A rumor is going around marketing these days that says the agency is dead. Well, while that’s certainly not the whole story, there is some truth to it. What we can say is that the agency’s role in marketing has changed so much over the past few years that the agency, as we once knew it, is dead.
Five to 10 years ago, clients relied on agencies for tactical executions: social media management, Web site design and management, SEO/SEM, and the like. They came to an agency with “the big idea,” and it was the agency’s job to map out the best possible execution.
Fast forward to today, when the digital landscape is more complex than ever, and the agency role has become less about execution and more about that age-old big idea. “When I think about now versus a couple of years ago, there are a couple of things that stand out to me as being different,” said Rem Reynolds, general manager at AKQA. “One is, we are much more involved from a strategic perspective at the highest levels of our clients’ companies than we were before.”
Reynolds told CMO.com there has been a proportional shift in clients coming to the agency because they have large, complex problems they need to solve, largely from a customer-experience and customer-service perspective. Additionally, he said, agencies are now being brought in much earlier and on a much more consistent basis to provide perspective on how clients can handle technology challenges and make the right decisions in a complicated landscape.
David Srere, co-CEO and chief strategy officer at Siegel+Gale, argued that agencies, by and large, are more important than ever because of what’s going on competitively in the marketplace.
“From what’s happening from a technology standpoint, the disintermediation of the brand, the changing relationship between the consumer and the company, to the advent of digital and mobile—these clients need help, and I think that is the real trend,” Srere told CMO.com.
Keys To Remaining Valuable
Agencies are finding themselves in a position where they need to find new ways to remain valuable. According to Reynolds, the first step is to provide products and services to their clients that are not easily commoditized.
That could mean doing something of quality that can’t be reproduced in-house, or it can mean leaning in on expertise and technologies to distinguish yourself.
Anita Newton, VP of marketing at AdKnowledge, said that agencies should be striving to change their relationships from tactical executor to strategic partner because that is the only way to meet client needs.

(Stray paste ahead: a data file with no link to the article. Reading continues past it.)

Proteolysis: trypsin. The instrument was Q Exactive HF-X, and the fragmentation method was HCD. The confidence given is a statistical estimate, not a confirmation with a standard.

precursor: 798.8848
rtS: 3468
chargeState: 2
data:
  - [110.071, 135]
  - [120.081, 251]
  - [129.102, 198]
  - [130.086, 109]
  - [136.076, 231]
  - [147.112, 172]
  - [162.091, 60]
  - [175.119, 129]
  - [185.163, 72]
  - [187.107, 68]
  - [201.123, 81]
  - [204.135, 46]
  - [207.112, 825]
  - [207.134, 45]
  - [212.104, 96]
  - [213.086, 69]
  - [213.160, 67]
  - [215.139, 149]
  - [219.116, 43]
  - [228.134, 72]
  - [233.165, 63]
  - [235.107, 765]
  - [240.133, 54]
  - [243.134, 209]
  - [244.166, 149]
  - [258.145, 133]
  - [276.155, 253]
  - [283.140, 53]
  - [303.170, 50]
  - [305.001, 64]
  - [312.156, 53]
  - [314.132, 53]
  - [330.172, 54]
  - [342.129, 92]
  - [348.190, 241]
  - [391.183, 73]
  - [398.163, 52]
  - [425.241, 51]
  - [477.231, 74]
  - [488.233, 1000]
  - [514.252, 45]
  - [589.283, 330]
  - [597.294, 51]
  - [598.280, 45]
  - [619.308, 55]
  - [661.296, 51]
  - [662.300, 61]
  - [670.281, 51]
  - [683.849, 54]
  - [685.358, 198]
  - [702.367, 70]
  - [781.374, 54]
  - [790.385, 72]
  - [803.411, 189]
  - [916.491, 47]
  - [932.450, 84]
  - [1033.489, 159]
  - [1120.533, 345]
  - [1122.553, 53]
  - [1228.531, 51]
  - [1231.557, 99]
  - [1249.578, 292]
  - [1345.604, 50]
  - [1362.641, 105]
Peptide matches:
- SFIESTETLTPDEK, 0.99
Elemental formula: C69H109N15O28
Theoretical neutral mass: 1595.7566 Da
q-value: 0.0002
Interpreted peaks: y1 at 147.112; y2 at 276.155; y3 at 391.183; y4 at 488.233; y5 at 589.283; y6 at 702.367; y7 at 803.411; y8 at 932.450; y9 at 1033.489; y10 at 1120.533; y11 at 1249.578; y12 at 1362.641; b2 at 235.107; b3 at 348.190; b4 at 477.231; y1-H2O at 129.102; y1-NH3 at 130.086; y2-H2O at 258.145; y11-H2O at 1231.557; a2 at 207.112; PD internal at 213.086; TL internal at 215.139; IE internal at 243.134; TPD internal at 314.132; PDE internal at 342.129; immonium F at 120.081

“Agencies have to be smart business thinkers who happen to understand marketing,” Newton told CMO.com.
A combination of innovation, agility, and sophistication to scale is an important theme for how agencies will ultimately survive this evolution, said Chris Paradysz, CEO of PM Digital. He stressed that agencies have to invest in technologies, new marketing strategies, and media channels because clients’ business demands are growing and accelerating so quickly.
“I actually think partners are required to overinvest,” he said.
Siegel + Gale’s Srere advised agencies to define exactly what they want to be: “Don’t try to be everything to everybody. The first question is, what are you? What do you do better than anybody else? You want to establish a relationship based on authenticity and based on providing real counsel.”
AKQA’s Reynolds pointed out that the job of agencies today is to be somewhat of a future/growth hacker. They can no longer look just six to 12 months out, which is often what clients are asking about.
Winning agencies will take a longer view in terms of what types of technology changes and behavioral changes are going to be influencing the marketplace. Great agencies will be devising solutions that will allow them to handle those changes and continue to be successful.
“The core responsibility of a partner is to be a sounding board for the client, provide strategy for the client relative to their financial goals, relative to their business goals, and more specifically in the context of what's possible based on what they're currently doing and based on what's possible to do in the ever-evolving digital landscape,” Paradysz said.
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